30th September 2021
Digital transformation is one of those topics you can’t avoid. Is it fear of being left behind causing that, perhaps? And it leads to the question, can traditional, non-digital customer experiences still survive in the digital age?
Let’s start with what customers think about digital vs traditional customer service. Research by the likes of Banfi et al.* indicates that developing and implementing a digital customer service strategy will result in more satisfied customers. People who engaged with digital service channels were almost 20% more satisfied than those who engaged with traditional channels. Interestingly, even those service experiences that crossed both traditional and digital channels had higher satisfaction than the pure conventional channels. That in itself makes a strong case for digitising customer service experiences: pure traditional-only customer service experiences won’t cut it anymore!
Hold on a minute – is it really that desirable to be purely digital?
But first, let’s take a step back… We always need to start from what works best for the customers, based on your service proposition. And that, if anything, makes one wonder: is your brand promise crystal clear and defined not only internally but also externally? Even more importantly, can your company live up to those promises?
It is too simplistic to say that traditional customer experiences don’t hold value anymore, as much as it is to say that it everything should be digital-only. If your business has a true north star vision of the customer experience you want to offer, then it will be more evident where traditional customer experiences add value and where not.
For example, you wouldn’t want to make your dentist visit fully digital, would you? That would require you to have some kind of robotic dentist kit at home, which you would operate. I personally prefer to go to a dentist. But then thinking about a GP experience, no-one want to queue for hours for every pain and ache they may have, so it would be more practical to have a digital video call with a GP.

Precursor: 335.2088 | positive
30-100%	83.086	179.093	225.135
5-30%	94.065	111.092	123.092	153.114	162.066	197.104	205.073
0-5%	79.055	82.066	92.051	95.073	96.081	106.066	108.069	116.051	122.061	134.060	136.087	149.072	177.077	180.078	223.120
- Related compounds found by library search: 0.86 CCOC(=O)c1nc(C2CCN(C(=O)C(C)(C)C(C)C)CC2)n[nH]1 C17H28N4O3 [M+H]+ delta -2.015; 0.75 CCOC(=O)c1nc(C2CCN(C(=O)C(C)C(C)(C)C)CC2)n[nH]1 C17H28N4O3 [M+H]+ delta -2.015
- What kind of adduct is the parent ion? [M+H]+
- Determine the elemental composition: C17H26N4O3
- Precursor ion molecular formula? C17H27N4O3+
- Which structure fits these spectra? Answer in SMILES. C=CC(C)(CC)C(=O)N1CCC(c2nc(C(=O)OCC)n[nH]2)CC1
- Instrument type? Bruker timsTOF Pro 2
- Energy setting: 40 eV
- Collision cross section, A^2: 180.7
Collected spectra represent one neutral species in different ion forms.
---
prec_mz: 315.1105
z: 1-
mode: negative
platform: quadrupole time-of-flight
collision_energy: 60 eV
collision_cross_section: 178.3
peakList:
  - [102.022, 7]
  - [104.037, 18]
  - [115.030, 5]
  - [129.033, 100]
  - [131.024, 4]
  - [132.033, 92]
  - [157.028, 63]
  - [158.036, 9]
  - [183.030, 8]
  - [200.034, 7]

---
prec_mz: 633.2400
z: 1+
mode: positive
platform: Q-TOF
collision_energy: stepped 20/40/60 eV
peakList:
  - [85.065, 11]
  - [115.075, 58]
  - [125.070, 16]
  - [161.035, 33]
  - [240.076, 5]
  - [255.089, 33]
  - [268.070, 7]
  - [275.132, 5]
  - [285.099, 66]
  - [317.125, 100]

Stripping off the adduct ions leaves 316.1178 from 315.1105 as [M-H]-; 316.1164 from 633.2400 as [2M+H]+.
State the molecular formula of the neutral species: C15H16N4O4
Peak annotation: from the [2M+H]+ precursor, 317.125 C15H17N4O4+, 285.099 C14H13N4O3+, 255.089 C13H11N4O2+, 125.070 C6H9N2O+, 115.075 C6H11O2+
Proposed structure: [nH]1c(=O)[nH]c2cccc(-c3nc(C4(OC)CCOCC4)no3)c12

Maybe you could summarise this by saying that many would prefer traditional customer experience over digital when the query or customer need is complex. In the same way, many would prefer a digital experience where no physical presence is needed, or it doesn’t add value.
Either way, you shouldn’t get too worried about all the doomsday messages around robots making people obsolete. Even behind digital experiences, there needs to be a human touch. Remember, people design and implement all digital systems and experiences. More importantly, there are the front-line CX advisors who deliver on your brand promise each time. What’s important now is to ensure they are equipped with the skills and knowledge they need and that L&D is provided in a format (perhaps digitally) that they are comfortable with.
The above examples are barely the tip of the iceberg when it comes to the need for digital transformation of the customer experience. Technologies such as chatbots, natural language IVR and robotic process automation can deliver true omnichannel experiences that change how a company builds relationships with its clients. That is why traditional customer experiences won’t cut it alone anymore!
More blended experiences between traditional and digital worlds are needed. You don’t want to digitise traditional experiences that are valued by customers. But you should digitise experiences that don’t add value in the physical world. Furthermore, as customer experience is the area businesses should be striving to improve continuously, it should be one of the main forces driving a digital transformation towards completion.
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